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Friday, May 11, 2007

"It's more effective to send releases through the post than email."

That was one of the more intriguing and interesting insights at a recent CIPR / MMU "Meet the editors" event.

Helen Carter, northern correspondent of the Guardian, advised that PRs should send key releases in the post because they stand out against the volumes of releases that can be "lost" in her e-mail. Postal releases are less likely to be ignored or missed.

Not sure about whether this preference applies to many journalists although things can get lost in the deluge of correspondence.

Helen and James Wilson's (FT) key points are that they do read blogs (Helen more than James). They do use search engines to find stories but blogs can be too slow for some stories as a source.

There is "a shift in thinking" according to Helen. The newspapers have been slow to adapt to the Internet but that is changing as younger readers do not buy many newspapers. The Guardian's foreign and city stories go on the website first. Podcasting is becoming common as is video camera.

And as Craig McGinty, fellow blogger, says newspapers will be replaced by mobiles to receive news or some other technical device is echoed by Helen. I think this is still open to discussion. The paperless office was touted first in the 1970s and my office is a mess of paper today. I aim to resolve that shortly. Sitting on the fence on this.

Lastly and encouragingly, nationals do pick up local stories regularly and see this as a valuable resource.

Thanks to all those who organised the event.


Blogger Dreamscape Solutions said...

Hi Rob,
Interesting article concerning using snail mail over email. As a recipient of reams of snail mail, I can confirm that I much prefer the electronic version, which is greener to dispose of...and rarely contains a red demand...

6:56 AM

Anonymous Anonymous said...

rrAs many people print out emails anyway (and many people send email and press releases in the post) I wouldn't say I was encouraging people to be less environmentally friendly.
I was trying to explain how to get your message across to journalists.
If you get 100+ emails a day (as I do) it is easy to delete emails without reading them.
There is also the telephone...

Helen Carter
Northern correspondent
The Guardian

7:15 AM

Anonymous Rob Artisan said...


I think Dreamscape from what I know of them is displaying their sense of humour and are not being serious.

I would have thought returning to your point about sending paper copies it is an unusual viewpoint and I wonder if there are more journalists that appreciate receiving postal as well as e-mail release.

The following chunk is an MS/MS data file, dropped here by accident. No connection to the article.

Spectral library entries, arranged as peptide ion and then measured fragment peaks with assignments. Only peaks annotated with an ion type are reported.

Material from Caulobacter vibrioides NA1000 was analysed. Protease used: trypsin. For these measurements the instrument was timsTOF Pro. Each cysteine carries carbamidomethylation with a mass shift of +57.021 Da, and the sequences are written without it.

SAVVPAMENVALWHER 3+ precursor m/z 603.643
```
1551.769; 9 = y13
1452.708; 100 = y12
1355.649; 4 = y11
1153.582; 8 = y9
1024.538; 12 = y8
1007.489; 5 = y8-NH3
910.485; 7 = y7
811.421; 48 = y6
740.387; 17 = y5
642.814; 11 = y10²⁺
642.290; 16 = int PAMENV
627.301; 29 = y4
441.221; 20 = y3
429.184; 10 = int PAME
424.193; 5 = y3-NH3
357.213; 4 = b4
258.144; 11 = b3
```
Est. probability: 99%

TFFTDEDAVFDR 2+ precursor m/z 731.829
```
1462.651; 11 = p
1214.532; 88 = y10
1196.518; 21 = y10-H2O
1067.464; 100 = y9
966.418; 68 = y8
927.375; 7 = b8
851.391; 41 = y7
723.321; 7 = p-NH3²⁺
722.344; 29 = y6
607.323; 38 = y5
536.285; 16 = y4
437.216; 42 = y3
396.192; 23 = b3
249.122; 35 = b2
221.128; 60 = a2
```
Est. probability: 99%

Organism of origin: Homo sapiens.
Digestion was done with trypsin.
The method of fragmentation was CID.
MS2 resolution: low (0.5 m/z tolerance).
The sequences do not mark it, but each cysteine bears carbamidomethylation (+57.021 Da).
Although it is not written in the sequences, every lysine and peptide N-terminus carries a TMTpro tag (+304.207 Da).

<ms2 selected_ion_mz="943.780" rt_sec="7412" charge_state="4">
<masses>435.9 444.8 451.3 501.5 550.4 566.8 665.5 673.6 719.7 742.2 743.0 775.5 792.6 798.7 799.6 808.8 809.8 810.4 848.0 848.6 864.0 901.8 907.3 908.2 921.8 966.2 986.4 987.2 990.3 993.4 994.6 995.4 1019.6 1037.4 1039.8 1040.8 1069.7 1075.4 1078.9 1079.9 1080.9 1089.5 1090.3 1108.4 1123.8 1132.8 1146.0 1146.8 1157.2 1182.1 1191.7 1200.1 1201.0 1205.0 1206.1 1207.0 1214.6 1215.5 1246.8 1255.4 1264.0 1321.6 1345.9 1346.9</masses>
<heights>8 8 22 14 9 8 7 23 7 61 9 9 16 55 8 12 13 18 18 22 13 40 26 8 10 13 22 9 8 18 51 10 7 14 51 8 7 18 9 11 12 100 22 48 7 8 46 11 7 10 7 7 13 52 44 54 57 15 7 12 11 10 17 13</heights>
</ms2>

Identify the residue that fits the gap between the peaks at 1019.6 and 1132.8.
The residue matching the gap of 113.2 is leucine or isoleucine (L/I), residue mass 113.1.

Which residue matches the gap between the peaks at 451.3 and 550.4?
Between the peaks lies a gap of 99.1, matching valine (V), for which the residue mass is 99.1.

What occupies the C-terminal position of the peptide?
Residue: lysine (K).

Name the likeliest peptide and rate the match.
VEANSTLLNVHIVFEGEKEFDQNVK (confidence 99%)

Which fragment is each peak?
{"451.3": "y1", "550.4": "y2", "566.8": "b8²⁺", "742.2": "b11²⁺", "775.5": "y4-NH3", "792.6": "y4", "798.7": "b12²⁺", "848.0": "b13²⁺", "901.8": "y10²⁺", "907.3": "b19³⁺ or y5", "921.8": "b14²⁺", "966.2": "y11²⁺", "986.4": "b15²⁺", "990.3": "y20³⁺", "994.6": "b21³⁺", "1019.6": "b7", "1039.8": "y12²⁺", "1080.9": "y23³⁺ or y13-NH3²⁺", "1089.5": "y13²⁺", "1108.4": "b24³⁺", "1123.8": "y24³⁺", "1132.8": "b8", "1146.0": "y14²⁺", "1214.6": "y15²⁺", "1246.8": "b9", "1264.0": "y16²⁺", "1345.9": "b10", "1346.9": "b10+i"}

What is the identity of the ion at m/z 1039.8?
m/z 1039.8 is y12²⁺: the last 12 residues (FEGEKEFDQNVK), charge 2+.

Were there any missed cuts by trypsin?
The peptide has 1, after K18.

Any views?


5:59 AM

Anonymous Craig McGinty said...

Interesting piece by Andrew Marr on ebooks and more:,,2077277,00.html

2:57 PM

Anonymous Craig said...

Or try...


3:00 PM

Blogger docs2digital said...

Hi Rob,
I wanted to take a minute and comment on your “paperless office” dilemma. Yes, I do have a small company that delivers document management to companies of various sizes. Yes, it is possible to go paperless. The software solutions that provide this are in the hundreds now. However be care in your choice. Many of the new start ups go away quickly as they cant capture enough market share. Others use proprietary databases that can be a night mare. Others provide decent document management solutions but have little or no security (you may as well leave your file cabs out on the street in front of your office). Don’t be hesitant to do this just be careful. We have taken Fortune 500 companies paperless as well as 1-2 person offices. The companies that do not go this route are falling further and further behind the competition everyday. Our website is

R. Bruce

9:51 AM

Anonymous tom said...

Nice plug Mr Bruce...

On e vs snail mail, it is horses for courses - for delivering press releases and for any type of marketing communication.

Does any journalist really want to receive a minor product announcement in any format? At least with email it is green and easy to delete/ignore.

But if you have a release that will be worth the paper it is written on, go ahead, print away. While you're at it, you might want to amp it up with a suitably eye-catching package/gift/video/whizzbangdoodle.

Send it to half as many journalists but spend twice as much time making sure it goes to the right ones and that it says something genuinely newsworthy.

But whatever format you send it in, just don't call them checking it has arrived!

10:33 AM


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